Dead Out - what to do next?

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markb2603

New Bee
Joined
Apr 23, 2022
Messages
91
Reaction score
39
Location
Donegal, Ireland
Hive Type
National
Number of Hives
3
First winter as a new Beek with 3 hives, 2 started from nucs and 1 swarm from one of the original nucs. The two original hives have done well. Warm weather over the last couple of days has seen both hives out in big numbers and I see a good bit of dark yellow pollen coming in. One has a super on, the other doesn’t.

The swarm on the other hand seemed abnormally quiet given the good weather, a couple of bees flying around outside and maybe seeming a bit disorientated or lethargic. I decided today to lift the lid briefly to confirm my fears - and it did. Maybe a handful of bees clinging onto a frame. Huge amount of bees dead below the cluster. Photos will show evidence of dysentery and therefore possibly nosema? Will see if I can get a microscope to confirm. Photos will also show the queen was in there and laying at some point but the bees don’t seem to have capped or cared for the brood. Possibly too small a cluster to keep them warm? Huge amount of stores around the hive, maybe 2 frames in the BB and the majority of the super. Mainly heather honey. The hive was siting on top of a pallet on a raised bed facing a southerly direction. Maybe too much moisture coming up from the raised bed?

So many questions!

The main thing I want to know is what to do now? Do I just leave the small and queenless cluster to dwindle out before actioning anything? What I don’t want to happen is for my healthy hives to start robbing and pick up any diseases so should I close the hive up (while leaving ventilation)? Maybe that’s cruel. Do I need to get rid of the hive, frames, tool and gloves or can they be cleaned and reused without the comb? All brand new (except the gloves and tool) in August when I hived the swarm.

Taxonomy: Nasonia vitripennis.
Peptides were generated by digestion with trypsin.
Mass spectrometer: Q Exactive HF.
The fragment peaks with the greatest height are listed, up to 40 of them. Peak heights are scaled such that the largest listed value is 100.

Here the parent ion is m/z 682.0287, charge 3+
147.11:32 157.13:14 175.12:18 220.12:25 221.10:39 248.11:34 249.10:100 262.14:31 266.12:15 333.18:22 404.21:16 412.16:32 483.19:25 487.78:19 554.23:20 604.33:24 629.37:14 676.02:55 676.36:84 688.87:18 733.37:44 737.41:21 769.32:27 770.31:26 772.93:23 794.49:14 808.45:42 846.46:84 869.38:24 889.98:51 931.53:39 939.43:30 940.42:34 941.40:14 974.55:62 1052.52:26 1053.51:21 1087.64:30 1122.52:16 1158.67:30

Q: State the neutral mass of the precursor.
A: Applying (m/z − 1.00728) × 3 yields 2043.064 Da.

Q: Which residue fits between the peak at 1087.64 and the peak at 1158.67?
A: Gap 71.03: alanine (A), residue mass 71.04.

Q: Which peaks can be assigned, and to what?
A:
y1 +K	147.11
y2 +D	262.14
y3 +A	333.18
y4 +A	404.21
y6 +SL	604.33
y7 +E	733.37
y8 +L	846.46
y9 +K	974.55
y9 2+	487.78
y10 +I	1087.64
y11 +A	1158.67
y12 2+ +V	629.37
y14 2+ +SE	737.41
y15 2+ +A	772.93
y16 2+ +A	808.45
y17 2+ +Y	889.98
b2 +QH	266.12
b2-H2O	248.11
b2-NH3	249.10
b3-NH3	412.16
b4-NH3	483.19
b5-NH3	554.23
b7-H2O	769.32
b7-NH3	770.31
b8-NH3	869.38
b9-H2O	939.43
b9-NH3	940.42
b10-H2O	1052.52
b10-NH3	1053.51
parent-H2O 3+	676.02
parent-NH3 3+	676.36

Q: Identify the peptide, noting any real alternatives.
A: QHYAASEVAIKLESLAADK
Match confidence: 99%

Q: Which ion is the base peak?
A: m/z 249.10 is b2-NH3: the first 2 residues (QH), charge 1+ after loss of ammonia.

A very disappointing find but hopefully I can stop it progressing to any of the other hives which are located about 75m away facing the opposite direction.

Any help is greatly appreciated as always.
 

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We will all be guessing but the direction and what they sat on would have little or any bearing. As you say could have been nosema and if you have a microscope have a look. Colony’s do fail it’s part of nature, the usual question is what did you treat in the autumn with.
If you want to deal with the remainder of the bees I’d open up and spray with very soapy water and chuck the frames on the fire, pretty points mucking around doing much else.
 
Last edited:
Queen failure or them having swarmed late in the season are possible too. Seeing eggs could just mean laying workers. It's not always disease.
 
Do I need to get rid of the hive, frames, tool and gloves or can they be cleaned and reused without the comb?
Do as Ian suggested: kill the bees with a soap spray then burn the bees, combs & frames; save the rest.

Scrub the poly hive parts in a big box of hot water & washing soda, rinse thoroughly and leave to dry. Do the same with any tools used.

Leather gloves? If so, bin them and change to nitrile. Leather offends bees at certain times and they will attack mercilessly. Leather hardens after washing and it's downhill from there.

https://www.google.com/url?sa=t&sou...kQFnoECAoQAQ&usg=AOvVaw3knQ_ep7Ywm_IpOjdSpPLh
 
2 apivar strips in the brood box in October for 4 weeks. Maybe not long enough?
That's too little, too late. The varroa treatment needs to be completed to reduce the varroa load before the winter bees are produced, so ideally August. If you remove the treatment before the time indicated in the instructions, a) the treatment will not be effective and b) the mites can develop resistance. It's always sad to lose a colony but as others have said there's not much you can do at this time of the year.
 
Photos will also show the queen was in there and laying at some point
Queen failure
The few emerging brood in photo 1 are drone, and in photo 4 there are a couple of cells with two eggs each. Both factors suggest laying workers.

Swarms with older queens usually re-queen once established, and it looks like this colony failed to go into winter with an effectively mated queen.

Dysentery does not = nosema, and in this case may well be the result of a stressed and dysfunctional colony.
 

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